I really came from a music loving family. My grandparents love jazz artists and my parents were soulful, Marvin Gaye, Stevie Wonder. So I had a wonderful foundation in black American music in all its forms. And I loved it all. And when I was a teenager, my curiosity went to different places. So it was in the early 90s when Nirvana broke through and changed absolutely everything. And I was drawn to this music because it seemed taboo to me. It was exciting for me and a little scary for me in a weirdly appealing way, alternative rock, indie rock and a lot of music from the UK. The problem with this was that I rarely saw myself reflected in it. In my hometown there was a dance club for all ages that played a lot of this music and I was often one of the only black girls there, usually the only black girl there. And it was difficult for me. And it made me wonder who I was.

On Opal and Nev, the fictional duo at the heart of their novel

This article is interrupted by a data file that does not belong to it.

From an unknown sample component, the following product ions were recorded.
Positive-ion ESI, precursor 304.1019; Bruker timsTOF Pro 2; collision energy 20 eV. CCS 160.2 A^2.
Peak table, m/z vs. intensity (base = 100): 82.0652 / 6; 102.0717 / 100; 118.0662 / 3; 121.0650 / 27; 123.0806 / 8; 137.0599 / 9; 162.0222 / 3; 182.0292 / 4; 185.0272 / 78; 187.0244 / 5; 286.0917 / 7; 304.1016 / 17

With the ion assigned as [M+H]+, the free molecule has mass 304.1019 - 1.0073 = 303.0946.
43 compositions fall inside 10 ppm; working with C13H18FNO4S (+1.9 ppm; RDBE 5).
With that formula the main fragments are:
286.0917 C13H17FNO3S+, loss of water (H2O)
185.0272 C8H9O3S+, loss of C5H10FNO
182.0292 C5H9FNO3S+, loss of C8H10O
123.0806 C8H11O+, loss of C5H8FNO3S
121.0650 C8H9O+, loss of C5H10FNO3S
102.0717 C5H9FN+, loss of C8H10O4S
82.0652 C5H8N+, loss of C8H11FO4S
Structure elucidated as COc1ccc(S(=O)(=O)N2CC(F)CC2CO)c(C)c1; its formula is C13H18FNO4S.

Opal is a black American woman from Detroit. She’s a singer and not the best singer, but she definitely has an ‘X’ factor, that thing you can’t put your finger on that makes her fascinating to watch. She’s a wonderful performer, and Nev finds her sort of an amateur hour from Detroit. He’s a white Englishman from Birmingham and a bit of an eccentric songwriter. It begins in the folk tradition, but it has chameleonic tendencies. As the trends change, the music changes, Nev tends to change with these things. And they become famous together in 1971 thanks to a riot that occurs during one of their concerts and that throws them into the spotlight and they radicalize a bit. So they make music a bit ahead of their time, a bit punk, and it’s very political in nature. And they can only last a couple of years that way, and then they sort of break up.

On the real musicians who inspired Opal and Nev